An ‘astonishing’ find: Folded iron sword discovered in a Roman soldier’s grave in Greece was part of a pagan ritual, expert says
- Soldier buried with sword bent as part of a pagan ritual in Thessaloniki, Greece
- The man’s grave was found in the city during excavation work for a subway line
- Also inside the grave was a spearhead and a ‘shield-boss’ – the centre of a shield
An iron sword deliberately bent as part of a pagan ritual has been discovered in a Roman soldier’s grave in Greece, an archaeologist has revealed.
The deformed or ‘folded’ sword was buried with an as yet unidentified soldier about 1,600 years ago in the Greek city of Thessaloniki.
His ‘arch-shaped’ grave was found in the underground remains of a basilica – a large public building and place of worship – dating from the fifth century AD.
Along with the sword, the man was found buried with a spearhead and a ‘shield-boss’ – the circular centre of a shield.
The sword (pictured) was deliberately bent in some form of pagan ritual, according to a Greek archaeologist
The soldier’s grave was found in Thessaloniki, Greece during excavation work for a subway line
The ‘astonishing’ findings have been shared by Errikos Maniotis, an archaeologist at Aristotle University of Thessaloniki in Greece, who believes the man likely served in the Roman imperial army.
‘Usually, these types of swords were used by the auxiliary cavalry forces of the Roman army,’ Maniotis told Live Science.
‘Thus, we may say that the deceased, taking also into consideration the importance of the burial location, was a high-ranking officer of the Roman army.
It’s rare to find a ‘folded’ sword in an urban landscape, let alone in this part of Europe, Maniotis pointed out.
Image of the underground remains of the ancient basilica – a large public building and place of worship
‘Folded swords are usually excavated in sites in Northern Europe,’ he said.
‘It seems that Romans didn’t practise it, let alone when the new religion, Christianity, dominated, due to the fact that this ritual [was] considered to be pagan.’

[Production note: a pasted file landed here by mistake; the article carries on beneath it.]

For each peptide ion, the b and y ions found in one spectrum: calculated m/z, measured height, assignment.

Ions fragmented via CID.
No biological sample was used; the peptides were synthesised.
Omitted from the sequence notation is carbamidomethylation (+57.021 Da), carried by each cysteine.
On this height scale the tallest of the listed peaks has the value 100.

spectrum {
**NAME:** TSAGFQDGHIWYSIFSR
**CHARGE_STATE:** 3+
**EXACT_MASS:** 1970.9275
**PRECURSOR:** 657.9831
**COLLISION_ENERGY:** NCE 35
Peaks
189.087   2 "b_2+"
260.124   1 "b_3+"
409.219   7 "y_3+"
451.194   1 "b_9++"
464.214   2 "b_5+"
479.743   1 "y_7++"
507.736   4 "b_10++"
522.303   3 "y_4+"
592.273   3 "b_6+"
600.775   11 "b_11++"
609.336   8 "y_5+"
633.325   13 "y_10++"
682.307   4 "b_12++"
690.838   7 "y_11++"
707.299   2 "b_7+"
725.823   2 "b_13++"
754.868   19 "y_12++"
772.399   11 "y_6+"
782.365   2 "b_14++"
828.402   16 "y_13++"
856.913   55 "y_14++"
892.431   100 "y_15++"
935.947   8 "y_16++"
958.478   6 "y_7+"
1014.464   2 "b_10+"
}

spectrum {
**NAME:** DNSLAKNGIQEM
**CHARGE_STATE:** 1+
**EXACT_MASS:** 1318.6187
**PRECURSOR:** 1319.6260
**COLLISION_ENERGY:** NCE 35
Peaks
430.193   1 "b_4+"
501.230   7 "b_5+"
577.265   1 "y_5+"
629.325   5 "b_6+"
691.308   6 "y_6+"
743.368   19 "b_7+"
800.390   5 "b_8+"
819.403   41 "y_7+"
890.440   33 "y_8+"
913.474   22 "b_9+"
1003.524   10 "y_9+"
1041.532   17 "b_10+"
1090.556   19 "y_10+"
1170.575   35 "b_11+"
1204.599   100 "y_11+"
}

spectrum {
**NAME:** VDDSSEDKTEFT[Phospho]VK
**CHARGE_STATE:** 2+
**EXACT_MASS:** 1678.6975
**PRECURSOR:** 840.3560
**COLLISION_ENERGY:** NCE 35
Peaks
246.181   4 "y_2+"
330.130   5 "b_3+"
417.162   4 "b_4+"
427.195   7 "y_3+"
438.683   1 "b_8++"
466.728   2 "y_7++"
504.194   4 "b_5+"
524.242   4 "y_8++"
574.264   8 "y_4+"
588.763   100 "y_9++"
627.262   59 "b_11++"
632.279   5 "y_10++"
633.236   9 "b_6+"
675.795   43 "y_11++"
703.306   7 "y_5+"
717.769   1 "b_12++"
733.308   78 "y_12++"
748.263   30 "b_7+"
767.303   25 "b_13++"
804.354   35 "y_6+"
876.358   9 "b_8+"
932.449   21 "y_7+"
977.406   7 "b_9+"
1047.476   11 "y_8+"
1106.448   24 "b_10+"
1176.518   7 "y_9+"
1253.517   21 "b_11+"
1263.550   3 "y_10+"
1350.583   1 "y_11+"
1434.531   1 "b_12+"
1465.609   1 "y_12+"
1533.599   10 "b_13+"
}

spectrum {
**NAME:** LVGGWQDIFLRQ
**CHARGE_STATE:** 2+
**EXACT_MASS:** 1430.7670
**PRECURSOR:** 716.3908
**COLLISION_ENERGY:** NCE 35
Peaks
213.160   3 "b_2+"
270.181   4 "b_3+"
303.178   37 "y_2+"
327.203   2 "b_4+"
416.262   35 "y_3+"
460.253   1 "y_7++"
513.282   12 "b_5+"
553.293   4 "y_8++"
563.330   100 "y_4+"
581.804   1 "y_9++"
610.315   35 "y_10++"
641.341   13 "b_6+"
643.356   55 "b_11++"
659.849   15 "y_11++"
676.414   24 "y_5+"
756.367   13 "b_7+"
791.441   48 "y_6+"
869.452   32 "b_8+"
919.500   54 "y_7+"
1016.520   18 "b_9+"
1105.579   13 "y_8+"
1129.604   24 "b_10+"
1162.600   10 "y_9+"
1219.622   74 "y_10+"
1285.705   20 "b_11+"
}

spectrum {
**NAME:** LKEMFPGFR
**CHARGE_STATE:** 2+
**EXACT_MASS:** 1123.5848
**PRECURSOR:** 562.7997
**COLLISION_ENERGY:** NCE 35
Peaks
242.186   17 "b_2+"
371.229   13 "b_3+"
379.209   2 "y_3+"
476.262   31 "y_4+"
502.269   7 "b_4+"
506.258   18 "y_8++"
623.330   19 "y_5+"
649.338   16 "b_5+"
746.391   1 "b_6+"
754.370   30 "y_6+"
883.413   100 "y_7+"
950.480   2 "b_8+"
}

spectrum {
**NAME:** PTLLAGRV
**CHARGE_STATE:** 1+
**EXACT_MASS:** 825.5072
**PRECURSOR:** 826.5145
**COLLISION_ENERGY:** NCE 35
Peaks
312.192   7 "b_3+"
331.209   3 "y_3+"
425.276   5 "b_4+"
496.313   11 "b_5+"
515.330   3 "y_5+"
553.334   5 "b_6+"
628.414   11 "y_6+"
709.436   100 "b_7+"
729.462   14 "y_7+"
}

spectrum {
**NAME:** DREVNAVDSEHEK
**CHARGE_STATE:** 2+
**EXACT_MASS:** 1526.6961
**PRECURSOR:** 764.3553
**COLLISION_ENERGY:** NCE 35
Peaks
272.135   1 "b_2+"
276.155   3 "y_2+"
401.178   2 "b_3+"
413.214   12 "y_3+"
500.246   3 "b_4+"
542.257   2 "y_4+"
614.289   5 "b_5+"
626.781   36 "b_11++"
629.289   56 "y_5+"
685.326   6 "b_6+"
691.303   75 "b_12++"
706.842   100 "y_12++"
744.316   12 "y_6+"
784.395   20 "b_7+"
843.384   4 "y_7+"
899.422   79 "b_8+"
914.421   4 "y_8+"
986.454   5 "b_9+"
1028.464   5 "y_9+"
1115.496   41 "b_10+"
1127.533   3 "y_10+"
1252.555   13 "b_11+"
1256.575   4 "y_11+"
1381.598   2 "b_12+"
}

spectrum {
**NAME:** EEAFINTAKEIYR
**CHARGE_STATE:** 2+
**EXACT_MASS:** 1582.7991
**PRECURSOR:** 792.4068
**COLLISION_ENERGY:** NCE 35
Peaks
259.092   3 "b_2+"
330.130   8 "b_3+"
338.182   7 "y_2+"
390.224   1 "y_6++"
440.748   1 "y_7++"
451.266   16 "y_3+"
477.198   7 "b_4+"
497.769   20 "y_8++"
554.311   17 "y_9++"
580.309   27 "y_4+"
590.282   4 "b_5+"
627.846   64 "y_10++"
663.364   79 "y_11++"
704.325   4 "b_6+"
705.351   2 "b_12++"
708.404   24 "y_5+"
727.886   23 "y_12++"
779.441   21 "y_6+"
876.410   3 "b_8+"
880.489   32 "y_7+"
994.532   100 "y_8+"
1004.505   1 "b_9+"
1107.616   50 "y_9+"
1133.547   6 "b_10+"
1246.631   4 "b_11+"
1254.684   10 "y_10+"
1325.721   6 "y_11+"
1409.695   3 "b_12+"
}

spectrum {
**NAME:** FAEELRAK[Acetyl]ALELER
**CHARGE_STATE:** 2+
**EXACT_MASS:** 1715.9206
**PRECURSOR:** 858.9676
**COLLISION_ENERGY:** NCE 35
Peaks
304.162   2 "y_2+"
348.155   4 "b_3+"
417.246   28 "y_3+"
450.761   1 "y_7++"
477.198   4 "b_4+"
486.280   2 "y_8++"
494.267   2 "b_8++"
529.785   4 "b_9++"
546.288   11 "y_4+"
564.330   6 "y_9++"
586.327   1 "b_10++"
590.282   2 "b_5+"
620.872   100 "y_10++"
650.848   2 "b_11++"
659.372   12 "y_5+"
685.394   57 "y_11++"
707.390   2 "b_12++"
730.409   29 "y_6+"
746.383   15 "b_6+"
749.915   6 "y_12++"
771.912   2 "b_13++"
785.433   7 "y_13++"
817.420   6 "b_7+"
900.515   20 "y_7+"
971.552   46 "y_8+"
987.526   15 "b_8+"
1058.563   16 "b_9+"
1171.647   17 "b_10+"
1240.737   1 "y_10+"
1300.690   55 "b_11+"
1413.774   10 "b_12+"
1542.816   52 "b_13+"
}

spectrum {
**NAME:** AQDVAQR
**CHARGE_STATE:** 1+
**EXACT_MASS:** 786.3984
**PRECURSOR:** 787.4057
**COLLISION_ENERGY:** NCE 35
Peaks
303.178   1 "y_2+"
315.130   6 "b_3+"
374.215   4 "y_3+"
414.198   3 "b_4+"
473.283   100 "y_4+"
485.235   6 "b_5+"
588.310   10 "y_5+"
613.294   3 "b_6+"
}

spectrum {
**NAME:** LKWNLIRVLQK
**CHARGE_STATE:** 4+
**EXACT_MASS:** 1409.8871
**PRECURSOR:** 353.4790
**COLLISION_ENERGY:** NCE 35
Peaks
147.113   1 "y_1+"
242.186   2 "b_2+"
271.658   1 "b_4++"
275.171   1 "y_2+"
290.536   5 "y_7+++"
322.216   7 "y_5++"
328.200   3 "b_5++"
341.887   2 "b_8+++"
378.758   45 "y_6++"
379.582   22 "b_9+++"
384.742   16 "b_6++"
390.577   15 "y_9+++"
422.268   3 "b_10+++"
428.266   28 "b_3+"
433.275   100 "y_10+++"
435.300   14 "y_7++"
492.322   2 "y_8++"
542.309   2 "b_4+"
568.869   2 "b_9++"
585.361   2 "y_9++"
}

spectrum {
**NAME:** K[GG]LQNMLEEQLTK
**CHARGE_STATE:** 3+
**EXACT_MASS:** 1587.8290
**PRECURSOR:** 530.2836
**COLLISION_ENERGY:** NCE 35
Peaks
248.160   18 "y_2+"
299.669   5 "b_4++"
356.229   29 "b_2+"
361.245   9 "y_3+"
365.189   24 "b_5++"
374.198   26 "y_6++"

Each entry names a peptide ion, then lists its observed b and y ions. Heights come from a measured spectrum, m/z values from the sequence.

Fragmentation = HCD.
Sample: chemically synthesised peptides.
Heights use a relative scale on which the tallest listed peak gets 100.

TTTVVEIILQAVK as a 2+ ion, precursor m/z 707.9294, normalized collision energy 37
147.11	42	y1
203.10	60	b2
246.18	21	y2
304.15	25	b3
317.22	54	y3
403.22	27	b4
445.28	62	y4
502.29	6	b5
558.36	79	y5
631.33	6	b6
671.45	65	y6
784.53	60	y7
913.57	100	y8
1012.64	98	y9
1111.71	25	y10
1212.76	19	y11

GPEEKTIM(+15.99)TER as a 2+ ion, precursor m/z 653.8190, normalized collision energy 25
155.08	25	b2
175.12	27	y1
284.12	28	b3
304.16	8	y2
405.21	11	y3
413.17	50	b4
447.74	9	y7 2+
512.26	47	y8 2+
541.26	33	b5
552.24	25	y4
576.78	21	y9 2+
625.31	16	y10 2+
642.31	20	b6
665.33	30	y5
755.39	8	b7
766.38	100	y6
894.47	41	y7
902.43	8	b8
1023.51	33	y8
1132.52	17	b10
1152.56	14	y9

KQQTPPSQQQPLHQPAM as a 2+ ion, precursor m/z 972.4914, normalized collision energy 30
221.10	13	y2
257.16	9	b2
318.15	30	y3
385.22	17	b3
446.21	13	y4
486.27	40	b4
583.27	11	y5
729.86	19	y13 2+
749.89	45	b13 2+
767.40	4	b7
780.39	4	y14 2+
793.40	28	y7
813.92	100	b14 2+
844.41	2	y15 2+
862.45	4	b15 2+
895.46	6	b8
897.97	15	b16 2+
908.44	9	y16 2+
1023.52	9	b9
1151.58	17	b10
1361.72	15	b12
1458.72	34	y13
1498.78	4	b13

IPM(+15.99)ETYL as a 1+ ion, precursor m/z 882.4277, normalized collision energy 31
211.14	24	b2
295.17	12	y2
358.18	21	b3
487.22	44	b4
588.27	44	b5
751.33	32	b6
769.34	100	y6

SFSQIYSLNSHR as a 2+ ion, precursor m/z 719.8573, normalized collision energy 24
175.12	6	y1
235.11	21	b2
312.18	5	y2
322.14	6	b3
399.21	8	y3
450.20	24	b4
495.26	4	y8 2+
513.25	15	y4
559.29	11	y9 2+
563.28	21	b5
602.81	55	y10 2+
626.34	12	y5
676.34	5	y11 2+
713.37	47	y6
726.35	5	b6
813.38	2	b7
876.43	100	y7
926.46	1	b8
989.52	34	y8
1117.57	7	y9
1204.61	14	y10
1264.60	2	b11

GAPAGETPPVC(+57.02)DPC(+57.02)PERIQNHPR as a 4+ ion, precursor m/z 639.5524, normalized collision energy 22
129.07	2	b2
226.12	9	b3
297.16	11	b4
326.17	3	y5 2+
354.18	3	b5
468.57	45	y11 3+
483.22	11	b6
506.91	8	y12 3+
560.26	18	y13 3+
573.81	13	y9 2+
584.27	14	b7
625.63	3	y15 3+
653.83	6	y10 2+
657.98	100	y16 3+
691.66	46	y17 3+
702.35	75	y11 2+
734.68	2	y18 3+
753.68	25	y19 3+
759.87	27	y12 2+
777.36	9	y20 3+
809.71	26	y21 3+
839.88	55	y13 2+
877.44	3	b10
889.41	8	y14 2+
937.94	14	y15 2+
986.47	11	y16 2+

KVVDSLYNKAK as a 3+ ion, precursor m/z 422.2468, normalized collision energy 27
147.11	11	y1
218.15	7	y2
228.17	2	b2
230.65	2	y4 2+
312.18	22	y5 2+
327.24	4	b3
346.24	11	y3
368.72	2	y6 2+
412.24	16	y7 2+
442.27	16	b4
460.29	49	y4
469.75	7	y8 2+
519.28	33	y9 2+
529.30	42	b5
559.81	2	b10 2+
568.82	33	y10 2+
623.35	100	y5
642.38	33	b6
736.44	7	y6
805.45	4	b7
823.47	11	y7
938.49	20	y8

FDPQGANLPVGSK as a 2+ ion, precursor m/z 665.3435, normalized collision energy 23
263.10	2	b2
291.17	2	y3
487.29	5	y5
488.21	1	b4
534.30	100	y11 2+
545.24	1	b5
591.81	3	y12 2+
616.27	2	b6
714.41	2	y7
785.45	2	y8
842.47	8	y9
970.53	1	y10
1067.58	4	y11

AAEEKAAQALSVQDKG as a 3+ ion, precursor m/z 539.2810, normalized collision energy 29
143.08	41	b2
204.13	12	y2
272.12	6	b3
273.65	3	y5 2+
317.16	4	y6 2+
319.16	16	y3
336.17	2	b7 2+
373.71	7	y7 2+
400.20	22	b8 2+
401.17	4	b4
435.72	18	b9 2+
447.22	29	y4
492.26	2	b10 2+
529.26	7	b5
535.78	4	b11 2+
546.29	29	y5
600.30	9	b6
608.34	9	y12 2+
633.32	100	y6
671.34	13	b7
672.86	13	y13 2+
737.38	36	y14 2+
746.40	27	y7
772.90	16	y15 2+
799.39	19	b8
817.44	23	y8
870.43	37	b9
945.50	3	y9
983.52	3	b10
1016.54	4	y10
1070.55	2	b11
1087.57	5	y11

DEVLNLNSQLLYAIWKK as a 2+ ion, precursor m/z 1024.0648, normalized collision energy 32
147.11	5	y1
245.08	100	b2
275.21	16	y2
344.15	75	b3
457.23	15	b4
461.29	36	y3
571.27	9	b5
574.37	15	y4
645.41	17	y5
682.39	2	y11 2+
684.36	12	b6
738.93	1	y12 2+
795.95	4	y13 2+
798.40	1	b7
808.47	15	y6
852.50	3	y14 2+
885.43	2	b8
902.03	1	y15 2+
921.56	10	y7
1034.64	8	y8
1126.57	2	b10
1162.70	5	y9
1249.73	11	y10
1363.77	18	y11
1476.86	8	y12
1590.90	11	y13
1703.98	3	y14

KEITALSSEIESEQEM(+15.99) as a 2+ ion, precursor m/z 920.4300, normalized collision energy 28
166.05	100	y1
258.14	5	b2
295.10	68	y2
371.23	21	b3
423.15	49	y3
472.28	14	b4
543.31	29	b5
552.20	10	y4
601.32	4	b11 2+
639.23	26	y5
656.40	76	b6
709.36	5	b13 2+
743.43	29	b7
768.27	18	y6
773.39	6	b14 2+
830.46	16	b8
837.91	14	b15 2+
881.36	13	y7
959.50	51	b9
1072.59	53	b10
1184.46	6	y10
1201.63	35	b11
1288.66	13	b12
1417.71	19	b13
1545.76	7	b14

Archaeologists are yet to assess the remains of the soldier, described as likely a ‘Romanized Goth or from any other Germanic tribe who served as a mercenary’.
‘We don’t know anything about his profile – age of death, cause of death, possible wounds that he might have from the wars he fought,’ Maniotis said.
The soldier’s grave was one of seven found in the basilica, but not all of them were found containing artefacts.
Along with the sword, the man was found buried with a spearhead and a ‘shield-boss’ – the circular centre of a shield
Researchers have called it the ‘Sintrivani basilica’ after the upcoming station, which itself is named after an Ottoman fountain near the entrance (pictured)
According to Live Science, the basilica was discovered in 2010 during an excavation in preparation for construction of a new subway line – the Sintrivani station, which is due to enter service in 2023.
Researchers have called it the ‘Sintrivani basilica’ after the station, which itself is named after an Ottoman fountain near the entrance.
Allegedly, the basilica was built over a fourth-century chapel, which might be the oldest Christian church in Thessaloniki, according to Maniotis.
The church was damaged in the seventh century and abandoned in the eighth or ninth century, he added.
Archaeologists have also excavated the basilica’s ‘beautiful’ mosaic floor, which ‘shows a vine with birds on its stalks’, including a mythical phoenix with a halo.
PAGAN ORIGINS AND BELIEFS
Paganism has its roots in the pre-Christian religions of Europe.
Pagans understand deity to be manifest within nature and recognise divinity as taking many forms, finding expression in goddesses as well as gods.
Goddess worship is central in paganism. Pagans believe that nature is sacred and that the natural cycles of birth, growth and death observed in the world around us carry profoundly spiritual meanings.
Human beings are seen as part of nature, along with other animals, trees, stones, plants and everything else of this earth.
Most pagans believe in some form of reincarnation, viewing death as a transition within a continuing process of existence.
Pagans accept death as a natural part of life and will wish to know when they are dying so that they may consciously prepare for it.
Today, paganism consists of a network of inter-related traditions and local groups served by several larger organisations.
Source: Weston Area Health